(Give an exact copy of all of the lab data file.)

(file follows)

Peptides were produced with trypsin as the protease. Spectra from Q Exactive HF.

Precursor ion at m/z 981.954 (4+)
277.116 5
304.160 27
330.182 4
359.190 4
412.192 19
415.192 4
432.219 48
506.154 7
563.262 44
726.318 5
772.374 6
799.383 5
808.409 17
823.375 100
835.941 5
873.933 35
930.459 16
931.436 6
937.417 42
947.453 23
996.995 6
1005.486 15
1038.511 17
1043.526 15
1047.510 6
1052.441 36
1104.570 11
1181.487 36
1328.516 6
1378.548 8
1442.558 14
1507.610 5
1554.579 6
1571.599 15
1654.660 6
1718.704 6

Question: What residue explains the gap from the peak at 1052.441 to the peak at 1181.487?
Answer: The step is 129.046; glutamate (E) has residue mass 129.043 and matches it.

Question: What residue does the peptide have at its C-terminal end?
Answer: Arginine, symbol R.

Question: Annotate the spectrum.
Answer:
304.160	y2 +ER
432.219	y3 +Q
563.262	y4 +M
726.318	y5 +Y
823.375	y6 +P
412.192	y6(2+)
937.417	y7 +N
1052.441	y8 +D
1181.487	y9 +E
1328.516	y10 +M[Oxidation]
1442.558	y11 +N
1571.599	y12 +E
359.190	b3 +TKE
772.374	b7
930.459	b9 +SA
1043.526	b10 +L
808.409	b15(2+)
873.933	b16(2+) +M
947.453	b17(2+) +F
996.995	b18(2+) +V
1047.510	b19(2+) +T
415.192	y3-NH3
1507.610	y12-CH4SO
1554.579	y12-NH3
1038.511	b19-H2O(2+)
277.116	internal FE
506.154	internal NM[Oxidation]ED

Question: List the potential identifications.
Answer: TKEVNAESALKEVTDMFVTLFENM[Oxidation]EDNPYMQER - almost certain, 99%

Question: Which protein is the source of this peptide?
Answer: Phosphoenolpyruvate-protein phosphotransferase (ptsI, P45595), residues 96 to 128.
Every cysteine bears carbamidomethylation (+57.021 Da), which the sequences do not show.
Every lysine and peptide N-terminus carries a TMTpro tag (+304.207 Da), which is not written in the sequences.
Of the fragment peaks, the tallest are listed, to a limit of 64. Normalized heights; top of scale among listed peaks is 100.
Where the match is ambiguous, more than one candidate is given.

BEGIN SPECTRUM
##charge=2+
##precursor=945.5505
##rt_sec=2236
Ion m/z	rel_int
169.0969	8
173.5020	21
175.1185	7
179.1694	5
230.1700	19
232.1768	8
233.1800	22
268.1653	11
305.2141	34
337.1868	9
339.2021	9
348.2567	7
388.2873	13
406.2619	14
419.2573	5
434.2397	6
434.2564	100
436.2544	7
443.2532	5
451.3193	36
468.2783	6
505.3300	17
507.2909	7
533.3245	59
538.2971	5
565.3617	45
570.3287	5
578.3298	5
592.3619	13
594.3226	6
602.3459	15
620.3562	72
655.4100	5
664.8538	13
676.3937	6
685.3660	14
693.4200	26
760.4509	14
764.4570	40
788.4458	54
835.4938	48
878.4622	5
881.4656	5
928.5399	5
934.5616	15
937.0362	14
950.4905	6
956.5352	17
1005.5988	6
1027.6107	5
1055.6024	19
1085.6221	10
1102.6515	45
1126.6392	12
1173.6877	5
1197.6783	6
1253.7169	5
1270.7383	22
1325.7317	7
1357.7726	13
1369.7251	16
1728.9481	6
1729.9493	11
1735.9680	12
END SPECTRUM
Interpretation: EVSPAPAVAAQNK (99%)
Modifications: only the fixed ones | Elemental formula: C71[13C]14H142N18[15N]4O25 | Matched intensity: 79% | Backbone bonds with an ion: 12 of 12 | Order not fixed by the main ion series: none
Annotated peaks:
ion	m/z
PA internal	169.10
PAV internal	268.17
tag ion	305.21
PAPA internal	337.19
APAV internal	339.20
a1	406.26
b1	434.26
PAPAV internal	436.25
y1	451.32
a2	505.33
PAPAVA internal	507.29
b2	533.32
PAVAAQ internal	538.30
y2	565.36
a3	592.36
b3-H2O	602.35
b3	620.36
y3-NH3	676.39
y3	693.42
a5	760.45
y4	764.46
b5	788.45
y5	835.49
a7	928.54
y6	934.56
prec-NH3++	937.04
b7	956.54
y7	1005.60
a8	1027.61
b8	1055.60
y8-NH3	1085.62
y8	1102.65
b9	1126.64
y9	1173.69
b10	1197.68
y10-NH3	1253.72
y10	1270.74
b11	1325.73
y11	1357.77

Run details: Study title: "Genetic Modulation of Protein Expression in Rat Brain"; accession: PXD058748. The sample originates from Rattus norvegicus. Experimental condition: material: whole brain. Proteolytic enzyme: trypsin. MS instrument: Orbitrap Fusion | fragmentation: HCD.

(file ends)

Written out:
Peptides were produced with trypsin as the protease. Spectra from Q Exactive HF.

Precursor ion at m/z 981.954 (4+)
277.116 5
304.160 27
330.182 4
359.190 4
412.192 19
415.192 4
432.219 48
506.154 7
563.262 44
726.318 5
772.374 6
799.383 5
808.409 17
823.375 100
835.941 5
873.933 35
930.459 16
931.436 6
937.417 42
947.453 23
996.995 6
1005.486 15
1038.511 17
1043.526 15
1047.510 6
1052.441 36
1104.570 11
1181.487 36
1328.516 6
1378.548 8
1442.558 14
1507.610 5
1554.579 6
1571.599 15
1654.660 6
1718.704 6

Question: What residue explains the gap from the peak at 1052.441 to the peak at 1181.487?
Answer: The step is 129.046; glutamate (E) has residue mass 129.043 and matches it.

Question: What residue does the peptide have at its C-terminal end?
Answer: Arginine, symbol R.

Question: Annotate the spectrum.
Answer:
304.160	y2 +ER
432.219	y3 +Q
563.262	y4 +M
726.318	y5 +Y
823.375	y6 +P
412.192	y6(2+)
937.417	y7 +N
1052.441	y8 +D
1181.487	y9 +E
1328.516	y10 +M[Oxidation]
1442.558	y11 +N
1571.599	y12 +E
359.190	b3 +TKE
772.374	b7
930.459	b9 +SA
1043.526	b10 +L
808.409	b15(2+)
873.933	b16(2+) +M
947.453	b17(2+) +F
996.995	b18(2+) +V
1047.510	b19(2+) +T
415.192	y3-NH3
1507.610	y12-CH4SO
1554.579	y12-NH3
1038.511	b19-H2O(2+)
277.116	internal FE
506.154	internal NM[Oxidation]ED

Question: List the potential identifications.
Answer: TKEVNAESALKEVTDMFVTLFENM[Oxidation]EDNPYMQER - almost certain, 99%

Question: Which protein is the source of this peptide?
Answer: Phosphoenolpyruvate-protein phosphotransferase (ptsI, P45595), residues 96 to 128.
Every cysteine bears carbamidomethylation (+57.021 Da), which the sequences do not show.
Every lysine and peptide N-terminus carries a TMTpro tag (+304.207 Da), which is not written in the sequences.
Of the fragment peaks, the tallest are listed, to a limit of 64. Normalized heights; top of scale among listed peaks is 100.
Where the match is ambiguous, more than one candidate is given.

BEGIN SPECTRUM
##charge=2+
##precursor=945.5505
##rt_sec=2236
Ion m/z	rel_int
169.0969	8
173.5020	21
175.1185	7
179.1694	5
230.1700	19
232.1768	8
233.1800	22
268.1653	11
305.2141	34
337.1868	9
339.2021	9
348.2567	7
388.2873	13
406.2619	14
419.2573	5
434.2397	6
434.2564	100
436.2544	7
443.2532	5
451.3193	36
468.2783	6
505.3300	17
507.2909	7
533.3245	59
538.2971	5
565.3617	45
570.3287	5
578.3298	5
592.3619	13
594.3226	6
602.3459	15
620.3562	72
655.4100	5
664.8538	13
676.3937	6
685.3660	14
693.4200	26
760.4509	14
764.4570	40
788.4458	54
835.4938	48
878.4622	5
881.4656	5
928.5399	5
934.5616	15
937.0362	14
950.4905	6
956.5352	17
1005.5988	6
1027.6107	5
1055.6024	19
1085.6221	10
1102.6515	45
1126.6392	12
1173.6877	5
1197.6783	6
1253.7169	5
1270.7383	22
1325.7317	7
1357.7726	13
1369.7251	16
1728.9481	6
1729.9493	11
1735.9680	12
END SPECTRUM
Interpretation: EVSPAPAVAAQNK (99%)
Modifications: only the fixed ones | Elemental formula: C71[13C]14H142N18[15N]4O25 | Matched intensity: 79% | Backbone bonds with an ion: 12 of 12 | Order not fixed by the main ion series: none
Annotated peaks:
ion	m/z
PA internal	169.10
PAV internal	268.17
tag ion	305.21
PAPA internal	337.19
APAV internal	339.20
a1	406.26
b1	434.26
PAPAV internal	436.25
y1	451.32
a2	505.33
PAPAVA internal	507.29
b2	533.32
PAVAAQ internal	538.30
y2	565.36
a3	592.36
b3-H2O	602.35
b3	620.36
y3-NH3	676.39
y3	693.42
a5	760.45
y4	764.46
b5	788.45
y5	835.49
a7	928.54
y6	934.56
prec-NH3++	937.04
b7	956.54
y7	1005.60
a8	1027.61
b8	1055.60
y8-NH3	1085.62
y8	1102.65
b9	1126.64
y9	1173.69
b10	1197.68
y10-NH3	1253.72
y10	1270.74
b11	1325.73
y11	1357.77

Run details: Study title: "Genetic Modulation of Protein Expression in Rat Brain"; accession: PXD058748. The sample originates from Rattus norvegicus. Experimental condition: material: whole brain. Proteolytic enzyme: trypsin. MS instrument: Orbitrap Fusion | fragmentation: HCD.